Cancer has spread to a single regional lymph node (T1 to T4a, N1, M0).

  • Stage 3B - Cancer has spread to 2 or more regional lymph nodes or the common iliac lymph nodes (T1 to T4a, N2 or N3, M0).

Stage 4

  • Stage 4A - Cancer has spread to the abdominal or pelvic wall or lymph above the main pelvic artery.
  • The TNM -T4b, any N, M0 or any T, any N, M1a.
  • Stage 4B - Cancer has spread to at least one distant organ.
  • The TNM - any T, any N, M1b.

Stages of Bladder Cancer after recurrence

Cancer that returns after the treatment is recurrent cancer. The doctor performs another round of tests to know the extent of recurrence, and this process is called restaging. The new stage has a lowercase "r" in front of it to indicate the recurrence stage.


Additionally, doctors may talk about the bladder cancer's grade. The grade tells how much cancer cells look like healthy cells when viewed under a microscope.

The regular cells that are grouped are compared to the cancerous cell.

  • Low-grade cancers, or well-differentiated cancers, resemble normal bladder cells.
  • High-grade cancers are poorly differentiated or undifferentiated cancers, doesn't resemble normal bladder cells and are likely to become invasive and spread to other body parts and may recur.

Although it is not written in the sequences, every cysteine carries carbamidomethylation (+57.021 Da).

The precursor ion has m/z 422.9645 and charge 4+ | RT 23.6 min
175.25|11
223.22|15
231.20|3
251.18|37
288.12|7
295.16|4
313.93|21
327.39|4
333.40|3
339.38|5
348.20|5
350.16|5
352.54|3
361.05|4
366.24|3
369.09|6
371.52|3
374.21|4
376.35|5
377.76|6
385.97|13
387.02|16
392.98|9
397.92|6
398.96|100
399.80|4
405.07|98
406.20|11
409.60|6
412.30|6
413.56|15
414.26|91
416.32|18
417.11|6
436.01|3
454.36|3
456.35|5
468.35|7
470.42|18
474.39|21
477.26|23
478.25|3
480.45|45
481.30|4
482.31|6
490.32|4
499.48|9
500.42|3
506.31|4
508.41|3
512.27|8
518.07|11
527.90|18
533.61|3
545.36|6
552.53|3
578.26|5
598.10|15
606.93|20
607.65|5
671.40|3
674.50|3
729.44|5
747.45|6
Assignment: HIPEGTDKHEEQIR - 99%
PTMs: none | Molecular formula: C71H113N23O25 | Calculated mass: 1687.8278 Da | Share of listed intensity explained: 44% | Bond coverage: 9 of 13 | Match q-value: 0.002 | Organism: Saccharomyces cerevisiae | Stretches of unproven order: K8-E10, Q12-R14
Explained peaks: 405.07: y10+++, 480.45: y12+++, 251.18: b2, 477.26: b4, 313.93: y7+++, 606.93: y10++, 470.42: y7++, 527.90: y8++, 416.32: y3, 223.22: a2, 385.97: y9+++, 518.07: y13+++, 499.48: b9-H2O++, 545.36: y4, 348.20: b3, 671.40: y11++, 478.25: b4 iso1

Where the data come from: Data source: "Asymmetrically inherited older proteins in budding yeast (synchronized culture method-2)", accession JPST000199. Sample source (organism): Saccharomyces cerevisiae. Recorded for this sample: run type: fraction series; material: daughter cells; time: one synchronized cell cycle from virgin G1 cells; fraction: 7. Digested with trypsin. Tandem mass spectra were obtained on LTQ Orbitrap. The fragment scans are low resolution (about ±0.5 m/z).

Treatment of Bladder Cancer by Stages

Non invasive and Non-muscle-invasive bladder cancer- Stage 0a, 0is, I

Patients with low-grade non-invasive cancer (Stage 0a) are treated firstly with TURBT. Low-grade non-invasive cancer seldom turns into aggressive or metastatic cancer, but patients can have a chance to develop other low-grade cancer in the course of their life. To lower the risk of recurrence, patients may receive intravesical chemotherapy after TURBT.

  • People with high-grade non-invasive (stage Ta), carcinoma in situ (Tis), or non-muscle invasive(stage T1) bladder cancer are most commonly treated with TURBT, followed by local intravesical Bacillus Calmette-Guerin. This combined treatment narrows the risk of cancer recurrence or developing muscle-invasive cancer ?1?. Before going for BCG, patients need another TURBT to check that the cancer has not spread to muscles.